During the first eight months of 2012, brisk industrial lumber shipments, rising flooring-grade lumber sales and record exports to the Far East helped many North American hardwood sawmills get back into the black.
Relatively tight log supplies, limited access to capital, and a growing aversion to sawing unprofitable items kept mills from overproducing markets, as often occurred during past upturns. Consequently, green and kiln-dried lumber prices were unusually stable well into the summer.
With kilns turning quickly and exports seasonally slow, prices for some items are now under downward pressure. However, we expect only minor price decreases before hardwood lumber supply and demand are again balanced, probably by the end of October.
If exports to Asia stay at record levels, domestic demand gradually expands, and lumber production stays at or near the current level—as we are forecasting—then spot shortages are likely by December. Green sawmills should have very little trouble moving lumber at steady to somewhat higher prices in the fourth quarter.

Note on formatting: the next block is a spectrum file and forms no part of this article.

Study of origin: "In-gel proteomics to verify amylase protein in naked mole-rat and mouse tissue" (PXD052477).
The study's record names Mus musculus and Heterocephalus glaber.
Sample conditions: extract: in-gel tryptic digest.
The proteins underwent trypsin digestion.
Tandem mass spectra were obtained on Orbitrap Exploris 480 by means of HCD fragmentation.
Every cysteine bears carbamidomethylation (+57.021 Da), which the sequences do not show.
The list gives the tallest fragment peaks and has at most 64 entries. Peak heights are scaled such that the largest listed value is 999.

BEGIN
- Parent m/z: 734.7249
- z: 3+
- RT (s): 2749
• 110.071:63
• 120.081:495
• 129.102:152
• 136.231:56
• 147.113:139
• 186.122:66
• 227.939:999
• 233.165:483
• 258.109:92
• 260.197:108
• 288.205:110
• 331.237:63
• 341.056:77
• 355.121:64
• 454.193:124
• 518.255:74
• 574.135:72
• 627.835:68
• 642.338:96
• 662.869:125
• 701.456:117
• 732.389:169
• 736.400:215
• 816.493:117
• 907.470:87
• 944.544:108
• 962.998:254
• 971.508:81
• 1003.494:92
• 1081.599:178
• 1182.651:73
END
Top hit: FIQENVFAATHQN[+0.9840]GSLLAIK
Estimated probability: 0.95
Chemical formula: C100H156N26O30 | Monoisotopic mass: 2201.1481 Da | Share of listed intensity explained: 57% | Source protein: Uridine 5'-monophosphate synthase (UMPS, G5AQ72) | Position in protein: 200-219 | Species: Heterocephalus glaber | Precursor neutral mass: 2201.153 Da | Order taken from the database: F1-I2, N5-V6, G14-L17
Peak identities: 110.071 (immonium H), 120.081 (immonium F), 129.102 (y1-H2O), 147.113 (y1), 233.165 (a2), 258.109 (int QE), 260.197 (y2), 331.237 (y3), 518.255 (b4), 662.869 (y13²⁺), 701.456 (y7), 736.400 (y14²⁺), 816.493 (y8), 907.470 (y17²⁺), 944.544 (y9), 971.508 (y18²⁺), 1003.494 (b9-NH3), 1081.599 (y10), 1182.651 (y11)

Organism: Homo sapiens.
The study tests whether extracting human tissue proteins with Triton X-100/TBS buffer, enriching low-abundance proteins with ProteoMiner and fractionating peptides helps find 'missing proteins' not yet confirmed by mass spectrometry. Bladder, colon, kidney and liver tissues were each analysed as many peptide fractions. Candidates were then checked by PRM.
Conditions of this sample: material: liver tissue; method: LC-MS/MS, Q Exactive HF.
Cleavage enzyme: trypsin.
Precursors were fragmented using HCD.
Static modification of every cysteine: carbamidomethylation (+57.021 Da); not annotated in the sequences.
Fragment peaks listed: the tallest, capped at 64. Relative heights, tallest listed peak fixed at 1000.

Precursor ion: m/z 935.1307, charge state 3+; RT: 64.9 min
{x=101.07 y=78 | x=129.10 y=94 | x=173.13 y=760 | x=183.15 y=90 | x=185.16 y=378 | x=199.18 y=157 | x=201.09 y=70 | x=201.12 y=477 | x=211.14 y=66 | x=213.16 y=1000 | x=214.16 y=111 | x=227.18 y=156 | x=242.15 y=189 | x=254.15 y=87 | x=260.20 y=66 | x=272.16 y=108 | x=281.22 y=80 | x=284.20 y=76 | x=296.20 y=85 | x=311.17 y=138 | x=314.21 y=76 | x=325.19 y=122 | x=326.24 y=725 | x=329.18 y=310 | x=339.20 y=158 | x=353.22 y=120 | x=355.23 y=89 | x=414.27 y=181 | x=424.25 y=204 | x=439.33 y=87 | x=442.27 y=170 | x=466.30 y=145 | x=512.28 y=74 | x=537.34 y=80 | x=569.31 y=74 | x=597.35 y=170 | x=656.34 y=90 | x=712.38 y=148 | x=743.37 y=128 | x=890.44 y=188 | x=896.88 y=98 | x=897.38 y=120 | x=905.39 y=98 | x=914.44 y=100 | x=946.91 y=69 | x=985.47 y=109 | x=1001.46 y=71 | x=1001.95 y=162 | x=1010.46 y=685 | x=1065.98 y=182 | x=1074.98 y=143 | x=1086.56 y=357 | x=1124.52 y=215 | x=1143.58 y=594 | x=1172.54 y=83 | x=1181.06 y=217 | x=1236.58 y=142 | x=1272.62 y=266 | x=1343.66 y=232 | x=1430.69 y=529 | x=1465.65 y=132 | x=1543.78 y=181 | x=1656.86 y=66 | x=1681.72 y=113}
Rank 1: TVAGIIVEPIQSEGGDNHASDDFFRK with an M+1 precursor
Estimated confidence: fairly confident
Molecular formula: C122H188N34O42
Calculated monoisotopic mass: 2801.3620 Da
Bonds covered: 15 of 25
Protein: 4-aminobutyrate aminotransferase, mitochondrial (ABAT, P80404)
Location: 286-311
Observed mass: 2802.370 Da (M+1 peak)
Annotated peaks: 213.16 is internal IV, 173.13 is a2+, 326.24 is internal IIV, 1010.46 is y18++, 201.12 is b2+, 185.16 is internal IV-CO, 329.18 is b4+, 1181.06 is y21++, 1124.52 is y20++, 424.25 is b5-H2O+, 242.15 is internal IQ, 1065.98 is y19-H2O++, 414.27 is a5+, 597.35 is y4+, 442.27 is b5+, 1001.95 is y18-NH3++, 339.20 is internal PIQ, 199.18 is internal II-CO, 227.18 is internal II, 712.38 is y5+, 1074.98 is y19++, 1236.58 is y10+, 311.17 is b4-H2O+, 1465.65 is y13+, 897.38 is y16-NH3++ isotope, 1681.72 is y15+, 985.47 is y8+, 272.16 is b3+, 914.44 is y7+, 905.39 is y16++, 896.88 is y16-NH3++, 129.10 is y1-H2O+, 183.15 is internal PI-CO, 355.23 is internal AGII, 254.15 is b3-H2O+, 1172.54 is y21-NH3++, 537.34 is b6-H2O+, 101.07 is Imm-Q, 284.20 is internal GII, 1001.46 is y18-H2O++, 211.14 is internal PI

Despite the challenges of the day, domestic and international markets will offer hardwood producers plenty of business opportunities through year-end. There are still three full months left in 2012, and we expect them to be fairly good ones.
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